We had Comanche language speakers who helped incorporate the language into the movie. There was talk of the movie being in all Comanche or being in English —or being partially in both — and we ended up incorporating it into the movie while keeping it in English. But we are — I just finished, literally, last week — dubbing the whole movie in Comanche. All of the actors are doing that themselves. I just dubbed all of my dialogue in Comanche. It took forever.
For that, it was a much more intense language process involving several Comanche language speakers breaking down each scene and the language, and exactly the sounds and what certain words mean versus another one and how it changes. That opportunity, for me, was really neat and unique to be able to get such a close look at another tribe's language from people who are so knowledgeable, so I'm really excited about that.
That's really incredible and makes this film another first for the Comanche language. I'm sure the tribe will be excited. I think the only other tribe that has had a mainstream film dubbed in their language is Navajo — we've had Star Wars and Finding Nemo, and I know we were excited about that. So that's cool. We're also the first film to do it on release.
We're the first film to be releasing an all-Indigenous language dub on release, and it's also going to be on Hulu at the same time. So, when it comes out on August 5 on Hulu, you can watch it either in English or in full Comanche, which is really cool.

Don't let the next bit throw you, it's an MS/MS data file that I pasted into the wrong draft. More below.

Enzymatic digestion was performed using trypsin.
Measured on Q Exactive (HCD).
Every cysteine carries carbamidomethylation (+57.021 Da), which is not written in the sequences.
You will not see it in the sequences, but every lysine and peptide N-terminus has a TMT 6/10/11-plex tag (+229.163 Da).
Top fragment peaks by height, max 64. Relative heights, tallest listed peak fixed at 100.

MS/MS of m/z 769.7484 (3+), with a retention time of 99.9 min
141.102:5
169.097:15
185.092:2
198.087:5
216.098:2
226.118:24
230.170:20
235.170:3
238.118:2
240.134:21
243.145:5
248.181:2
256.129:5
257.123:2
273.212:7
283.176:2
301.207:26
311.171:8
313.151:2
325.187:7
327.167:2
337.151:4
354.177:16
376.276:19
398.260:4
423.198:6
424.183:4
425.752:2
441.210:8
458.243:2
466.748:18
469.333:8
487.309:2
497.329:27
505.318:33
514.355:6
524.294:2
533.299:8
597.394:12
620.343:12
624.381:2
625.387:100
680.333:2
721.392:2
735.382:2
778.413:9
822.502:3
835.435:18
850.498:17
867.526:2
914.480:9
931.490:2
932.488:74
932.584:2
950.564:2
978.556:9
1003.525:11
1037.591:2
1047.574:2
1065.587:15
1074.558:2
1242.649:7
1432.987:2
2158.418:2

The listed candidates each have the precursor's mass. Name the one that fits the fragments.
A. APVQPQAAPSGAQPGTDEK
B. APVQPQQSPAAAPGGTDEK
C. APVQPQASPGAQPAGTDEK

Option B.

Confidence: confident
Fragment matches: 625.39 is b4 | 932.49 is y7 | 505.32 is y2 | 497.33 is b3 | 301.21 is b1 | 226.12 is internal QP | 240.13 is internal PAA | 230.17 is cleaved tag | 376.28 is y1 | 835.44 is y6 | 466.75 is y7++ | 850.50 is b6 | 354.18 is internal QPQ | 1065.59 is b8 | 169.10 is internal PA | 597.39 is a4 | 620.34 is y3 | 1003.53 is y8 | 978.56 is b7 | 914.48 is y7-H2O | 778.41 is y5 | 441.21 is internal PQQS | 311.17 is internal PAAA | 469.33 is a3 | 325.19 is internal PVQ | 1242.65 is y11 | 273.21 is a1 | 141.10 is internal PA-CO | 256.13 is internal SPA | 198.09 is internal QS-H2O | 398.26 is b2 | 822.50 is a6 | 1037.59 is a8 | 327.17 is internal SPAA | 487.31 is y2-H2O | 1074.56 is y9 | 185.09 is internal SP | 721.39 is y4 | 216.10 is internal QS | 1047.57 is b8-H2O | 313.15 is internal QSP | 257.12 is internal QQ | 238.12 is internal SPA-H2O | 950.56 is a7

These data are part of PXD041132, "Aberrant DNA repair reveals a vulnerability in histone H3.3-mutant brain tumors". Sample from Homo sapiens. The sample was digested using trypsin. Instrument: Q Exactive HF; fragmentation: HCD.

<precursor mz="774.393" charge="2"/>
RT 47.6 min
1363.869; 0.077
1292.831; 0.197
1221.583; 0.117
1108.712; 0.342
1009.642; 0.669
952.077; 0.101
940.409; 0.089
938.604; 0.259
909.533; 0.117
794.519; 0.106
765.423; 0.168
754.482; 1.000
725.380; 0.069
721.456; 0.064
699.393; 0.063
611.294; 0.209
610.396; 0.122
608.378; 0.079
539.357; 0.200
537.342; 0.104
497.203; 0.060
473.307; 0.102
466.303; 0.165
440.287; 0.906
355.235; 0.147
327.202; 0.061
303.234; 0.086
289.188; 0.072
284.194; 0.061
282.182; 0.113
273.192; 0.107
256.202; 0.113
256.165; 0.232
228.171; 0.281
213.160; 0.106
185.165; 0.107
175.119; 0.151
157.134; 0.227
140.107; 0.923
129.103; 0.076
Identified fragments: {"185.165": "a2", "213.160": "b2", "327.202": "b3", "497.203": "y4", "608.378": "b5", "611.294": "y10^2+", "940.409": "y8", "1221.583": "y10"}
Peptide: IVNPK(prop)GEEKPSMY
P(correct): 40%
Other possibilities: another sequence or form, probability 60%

The poster is amazing! Did you get to collaborate with the makeup and costume teams on your fierce warrior look?
We had several days of hair and makeup tests before we started shooting, and that doesn't just go for me, that goes for all of the boys — they got to collaborate on their face paint or their war paint. Some of them incorporated their own family designs into the paint on their face or body, which felt really amazing and hugely respectful of the production to want to incorporate us and our cultures that way.
How do you balance your advocacy work for your community and your film and TV career?
As far as advocacy, I wish that I was doing more all the time. I don't feel like anything will ever be enough, but as much as possible, I try to think of the community and how what I do affects that in every way possible. So, whether I'm at work or in a meeting, there have definitely been spaces where I'm the first Native person that somebody has ever worked with or even met. So, to do a good job or leave a good impression so that, hopefully, the next time it comes up, that gives opportunities to the next person.